The first and closing medical reports on treatment of an injury are always key evidence in a personal injury claim. Each item recorded will be scrutinized for what it says and what it does not say. Knowing your reports may eventually be scrutinized by attorneys may affect how you write them.
This article discusses what attorneys will be looking for in your medical reports, particularly the first report after an injury and the closing report when treatment of an injury has been completed. We hope this will help you write your reports in a way that avoids misinterpretation and, possibly, avoids the need for depositions.
The attorneys representing your patient in personal injury claims will rely on your reports for a description of the nature, severity and extent of the patients’ injuries; the extent of treatment and follow up care needed; and any permanent impairments (including pain and discomfort) resulting.
The attorneys opposing your patients’ personal injury claims will scrutinize your reports as with a fine tooth comb for inconsistencies which may be used to question your or your patient’s credibility and for indications of prior injuries or conditions which may minimize their clients’ liability.
Past Relevant Medical History The history of the present illness is one part of your report, which is of great interest to attorneys opposing your patient’s claim. If this part of your patient’s body was already injured or afflicted before the injurious incident their client was liable for, then their client may avoid at least some measure of responsibility.
A nurse may be the first to ask the patient about his or her history. You and your nurses should be aware of the risk that your patients may be so focussed on the present injury, that they have difficulty seeing beyond the incident, which caused their present pain. Your patients may not think your questions about history relate to medical treatment they had several years ago concerning to the same part of the body. Your patients may simply have forgotten about prior treatment, or it just doesn’t come to mind. Your patients may think your questions relate only to the recent past, say the last few weeks or months.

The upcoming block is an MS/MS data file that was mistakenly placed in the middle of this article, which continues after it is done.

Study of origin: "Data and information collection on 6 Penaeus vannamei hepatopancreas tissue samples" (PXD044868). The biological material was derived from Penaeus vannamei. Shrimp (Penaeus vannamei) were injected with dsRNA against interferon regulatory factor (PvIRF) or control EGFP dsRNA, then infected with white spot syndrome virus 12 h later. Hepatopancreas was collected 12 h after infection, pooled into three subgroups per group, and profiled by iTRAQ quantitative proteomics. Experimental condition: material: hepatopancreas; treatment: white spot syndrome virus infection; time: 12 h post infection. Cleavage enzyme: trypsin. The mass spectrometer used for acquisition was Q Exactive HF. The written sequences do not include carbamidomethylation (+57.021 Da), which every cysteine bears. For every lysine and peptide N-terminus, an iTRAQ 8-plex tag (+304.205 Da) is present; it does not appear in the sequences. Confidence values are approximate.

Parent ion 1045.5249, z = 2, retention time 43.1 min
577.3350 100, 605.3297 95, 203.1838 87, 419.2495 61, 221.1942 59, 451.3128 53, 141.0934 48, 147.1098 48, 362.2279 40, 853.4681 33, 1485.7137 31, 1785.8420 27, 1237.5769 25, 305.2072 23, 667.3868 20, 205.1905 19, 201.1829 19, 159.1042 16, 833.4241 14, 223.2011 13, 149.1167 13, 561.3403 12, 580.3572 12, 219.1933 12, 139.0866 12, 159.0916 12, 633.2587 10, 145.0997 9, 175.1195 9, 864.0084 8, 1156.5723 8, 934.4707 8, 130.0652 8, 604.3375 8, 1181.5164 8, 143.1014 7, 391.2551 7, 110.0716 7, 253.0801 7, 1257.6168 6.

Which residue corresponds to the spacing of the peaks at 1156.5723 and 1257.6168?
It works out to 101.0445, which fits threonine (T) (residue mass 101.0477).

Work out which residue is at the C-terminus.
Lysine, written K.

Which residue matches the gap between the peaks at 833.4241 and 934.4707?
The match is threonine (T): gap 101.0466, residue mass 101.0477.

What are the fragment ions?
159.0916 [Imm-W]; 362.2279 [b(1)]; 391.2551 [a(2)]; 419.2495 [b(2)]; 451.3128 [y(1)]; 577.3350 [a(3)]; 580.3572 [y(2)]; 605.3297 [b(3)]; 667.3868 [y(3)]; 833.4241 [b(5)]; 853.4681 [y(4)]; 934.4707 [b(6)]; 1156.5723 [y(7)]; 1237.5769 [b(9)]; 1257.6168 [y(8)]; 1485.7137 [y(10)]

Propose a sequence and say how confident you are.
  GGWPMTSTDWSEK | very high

Historical information is best obtained by a series of specific questions. Did this part of your body bother you in the days and weeks before this injury? Do you recall ever injuring or requiring medical treatment for this part of your body before? If so, approximately when and when did it resolve?
If you report “No prior related injuries or treatment,” and the opposing attorney digs up a record of related treatment your patient had forgotten, your patient’s credibility will be cast in doubt. It would be safer to report, “Patient does not recall any prior related injuries or treatment” or “Patient had no related medical complaints at the time of the injury.”
There’s a strong chance you will not know or be able to learn your patient’s relevant medical history at the first visit. Your patient’s pain and need for immediate medical care may be so emergent that an exploration of prior related medical history would not be appropriate or fruitful. If so, a notation to this effect would be useful.